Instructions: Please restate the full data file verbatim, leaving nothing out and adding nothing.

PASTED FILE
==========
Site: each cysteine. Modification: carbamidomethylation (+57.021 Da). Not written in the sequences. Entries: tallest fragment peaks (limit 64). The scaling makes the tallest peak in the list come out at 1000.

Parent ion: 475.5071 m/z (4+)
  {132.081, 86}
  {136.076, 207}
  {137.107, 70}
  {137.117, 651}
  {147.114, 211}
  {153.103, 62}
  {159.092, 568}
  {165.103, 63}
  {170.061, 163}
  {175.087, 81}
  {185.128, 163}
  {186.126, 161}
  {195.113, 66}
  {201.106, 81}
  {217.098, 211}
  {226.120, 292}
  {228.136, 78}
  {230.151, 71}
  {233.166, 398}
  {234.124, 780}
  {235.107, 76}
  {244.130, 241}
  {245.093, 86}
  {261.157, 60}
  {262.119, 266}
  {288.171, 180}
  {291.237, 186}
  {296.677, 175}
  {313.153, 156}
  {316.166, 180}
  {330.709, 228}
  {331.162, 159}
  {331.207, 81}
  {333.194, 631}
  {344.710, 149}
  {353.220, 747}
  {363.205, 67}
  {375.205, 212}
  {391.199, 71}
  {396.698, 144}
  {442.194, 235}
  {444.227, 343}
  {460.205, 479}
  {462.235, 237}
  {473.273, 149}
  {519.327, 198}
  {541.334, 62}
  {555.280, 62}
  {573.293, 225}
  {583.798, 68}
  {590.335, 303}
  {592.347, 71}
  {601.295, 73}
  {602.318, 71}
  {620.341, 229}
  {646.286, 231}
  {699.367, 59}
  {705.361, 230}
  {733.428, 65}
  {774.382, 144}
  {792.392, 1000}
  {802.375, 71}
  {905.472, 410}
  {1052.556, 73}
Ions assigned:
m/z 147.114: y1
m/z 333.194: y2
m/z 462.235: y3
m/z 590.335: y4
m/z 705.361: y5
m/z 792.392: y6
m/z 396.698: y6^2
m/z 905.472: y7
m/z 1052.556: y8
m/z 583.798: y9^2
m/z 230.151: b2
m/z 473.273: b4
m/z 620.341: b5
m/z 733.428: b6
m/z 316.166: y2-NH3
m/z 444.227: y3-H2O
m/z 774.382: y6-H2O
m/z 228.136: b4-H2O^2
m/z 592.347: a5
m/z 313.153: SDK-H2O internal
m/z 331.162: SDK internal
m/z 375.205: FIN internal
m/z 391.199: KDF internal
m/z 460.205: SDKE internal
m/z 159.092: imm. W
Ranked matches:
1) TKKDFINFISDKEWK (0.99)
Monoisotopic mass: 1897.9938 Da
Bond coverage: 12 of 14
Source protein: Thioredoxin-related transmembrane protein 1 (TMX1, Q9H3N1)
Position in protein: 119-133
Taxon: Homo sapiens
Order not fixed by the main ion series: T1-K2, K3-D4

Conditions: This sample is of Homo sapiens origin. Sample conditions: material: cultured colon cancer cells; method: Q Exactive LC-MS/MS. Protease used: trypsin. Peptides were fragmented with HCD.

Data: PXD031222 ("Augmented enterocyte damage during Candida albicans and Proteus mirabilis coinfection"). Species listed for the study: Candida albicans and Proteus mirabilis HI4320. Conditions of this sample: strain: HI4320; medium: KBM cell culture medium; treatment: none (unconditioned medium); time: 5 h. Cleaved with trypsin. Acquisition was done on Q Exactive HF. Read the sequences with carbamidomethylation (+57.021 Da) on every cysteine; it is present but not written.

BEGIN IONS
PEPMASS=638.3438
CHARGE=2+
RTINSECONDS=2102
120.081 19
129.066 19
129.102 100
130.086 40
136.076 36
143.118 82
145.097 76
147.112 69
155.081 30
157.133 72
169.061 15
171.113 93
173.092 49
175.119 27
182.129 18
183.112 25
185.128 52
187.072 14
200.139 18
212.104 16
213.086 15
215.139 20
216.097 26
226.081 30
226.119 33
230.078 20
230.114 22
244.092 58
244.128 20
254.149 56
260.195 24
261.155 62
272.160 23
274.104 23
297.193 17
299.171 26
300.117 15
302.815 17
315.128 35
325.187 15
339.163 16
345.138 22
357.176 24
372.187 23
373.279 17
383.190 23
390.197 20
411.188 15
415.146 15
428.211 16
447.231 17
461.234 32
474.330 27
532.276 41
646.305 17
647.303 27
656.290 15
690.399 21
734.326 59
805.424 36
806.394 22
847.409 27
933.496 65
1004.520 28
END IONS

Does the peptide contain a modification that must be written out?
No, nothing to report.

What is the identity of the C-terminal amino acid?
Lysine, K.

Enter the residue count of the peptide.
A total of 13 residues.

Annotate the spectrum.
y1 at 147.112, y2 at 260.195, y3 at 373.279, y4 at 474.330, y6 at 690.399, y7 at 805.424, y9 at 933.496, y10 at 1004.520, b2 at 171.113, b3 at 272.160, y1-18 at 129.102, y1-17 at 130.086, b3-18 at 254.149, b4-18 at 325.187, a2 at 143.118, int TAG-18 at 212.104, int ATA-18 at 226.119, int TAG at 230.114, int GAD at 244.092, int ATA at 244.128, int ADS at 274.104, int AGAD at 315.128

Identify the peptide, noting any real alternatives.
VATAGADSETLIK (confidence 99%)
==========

Site: each cysteine. Modification: carbamidomethylation (+57.021 Da). Not written in the sequences. Entries: tallest fragment peaks (limit 64). The scaling makes the tallest peak in the list come out at 1000.

Parent ion: 475.5071 m/z (4+)
  {132.081, 86}
  {136.076, 207}
  {137.107, 70}
  {137.117, 651}
  {147.114, 211}
  {153.103, 62}
  {159.092, 568}
  {165.103, 63}
  {170.061, 163}
  {175.087, 81}
  {185.128, 163}
  {186.126, 161}
  {195.113, 66}
  {201.106, 81}
  {217.098, 211}
  {226.120, 292}
  {228.136, 78}
  {230.151, 71}
  {233.166, 398}
  {234.124, 780}
  {235.107, 76}
  {244.130, 241}
  {245.093, 86}
  {261.157, 60}
  {262.119, 266}
  {288.171, 180}
  {291.237, 186}
  {296.677, 175}
  {313.153, 156}
  {316.166, 180}
  {330.709, 228}
  {331.162, 159}
  {331.207, 81}
  {333.194, 631}
  {344.710, 149}
  {353.220, 747}
  {363.205, 67}
  {375.205, 212}
  {391.199, 71}
  {396.698, 144}
  {442.194, 235}
  {444.227, 343}
  {460.205, 479}
  {462.235, 237}
  {473.273, 149}
  {519.327, 198}
  {541.334, 62}
  {555.280, 62}
  {573.293, 225}
  {583.798, 68}
  {590.335, 303}
  {592.347, 71}
  {601.295, 73}
  {602.318, 71}
  {620.341, 229}
  {646.286, 231}
  {699.367, 59}
  {705.361, 230}
  {733.428, 65}
  {774.382, 144}
  {792.392, 1000}
  {802.375, 71}
  {905.472, 410}
  {1052.556, 73}
Ions assigned:
m/z 147.114: y1
m/z 333.194: y2
m/z 462.235: y3
m/z 590.335: y4
m/z 705.361: y5
m/z 792.392: y6
m/z 396.698: y6^2
m/z 905.472: y7
m/z 1052.556: y8
m/z 583.798: y9^2
m/z 230.151: b2
m/z 473.273: b4
m/z 620.341: b5
m/z 733.428: b6
m/z 316.166: y2-NH3
m/z 444.227: y3-H2O
m/z 774.382: y6-H2O
m/z 228.136: b4-H2O^2
m/z 592.347: a5
m/z 313.153: SDK-H2O internal
m/z 331.162: SDK internal
m/z 375.205: FIN internal
m/z 391.199: KDF internal
m/z 460.205: SDKE internal
m/z 159.092: imm. W
Ranked matches:
1) TKKDFINFISDKEWK (0.99)
Monoisotopic mass: 1897.9938 Da
Bond coverage: 12 of 14
Source protein: Thioredoxin-related transmembrane protein 1 (TMX1, Q9H3N1)
Position in protein: 119-133
Taxon: Homo sapiens
Order not fixed by the main ion series: T1-K2, K3-D4

Conditions: This sample is of Homo sapiens origin. Sample conditions: material: cultured colon cancer cells; method: Q Exactive LC-MS/MS. Protease used: trypsin. Peptides were fragmented with HCD.

Data: PXD031222 ("Augmented enterocyte damage during Candida albicans and Proteus mirabilis coinfection"). Species listed for the study: Candida albicans and Proteus mirabilis HI4320. Conditions of this sample: strain: HI4320; medium: KBM cell culture medium; treatment: none (unconditioned medium); time: 5 h. Cleaved with trypsin. Acquisition was done on Q Exactive HF. Read the sequences with carbamidomethylation (+57.021 Da) on every cysteine; it is present but not written.

BEGIN IONS
PEPMASS=638.3438
CHARGE=2+
RTINSECONDS=2102
120.081 19
129.066 19
129.102 100
130.086 40
136.076 36
143.118 82
145.097 76
147.112 69
155.081 30
157.133 72
169.061 15
171.113 93
173.092 49
175.119 27
182.129 18
183.112 25
185.128 52
187.072 14
200.139 18
212.104 16
213.086 15
215.139 20
216.097 26
226.081 30
226.119 33
230.078 20
230.114 22
244.092 58
244.128 20
254.149 56
260.195 24
261.155 62
272.160 23
274.104 23
297.193 17
299.171 26
300.117 15
302.815 17
315.128 35
325.187 15
339.163 16
345.138 22
357.176 24
372.187 23
373.279 17
383.190 23
390.197 20
411.188 15
415.146 15
428.211 16
447.231 17
461.234 32
474.330 27
532.276 41
646.305 17
647.303 27
656.290 15
690.399 21
734.326 59
805.424 36
806.394 22
847.409 27
933.496 65
1004.520 28
END IONS

Does the peptide contain a modification that must be written out?
No, nothing to report.

What is the identity of the C-terminal amino acid?
Lysine, K.

Enter the residue count of the peptide.
A total of 13 residues.

Annotate the spectrum.
y1 at 147.112, y2 at 260.195, y3 at 373.279, y4 at 474.330, y6 at 690.399, y7 at 805.424, y9 at 933.496, y10 at 1004.520, b2 at 171.113, b3 at 272.160, y1-18 at 129.102, y1-17 at 130.086, b3-18 at 254.149, b4-18 at 325.187, a2 at 143.118, int TAG-18 at 212.104, int ATA-18 at 226.119, int TAG at 230.114, int GAD at 244.092, int ATA at 244.128, int ADS at 274.104, int AGAD at 315.128

Identify the peptide, noting any real alternatives.
VATAGADSETLIK (confidence 99%)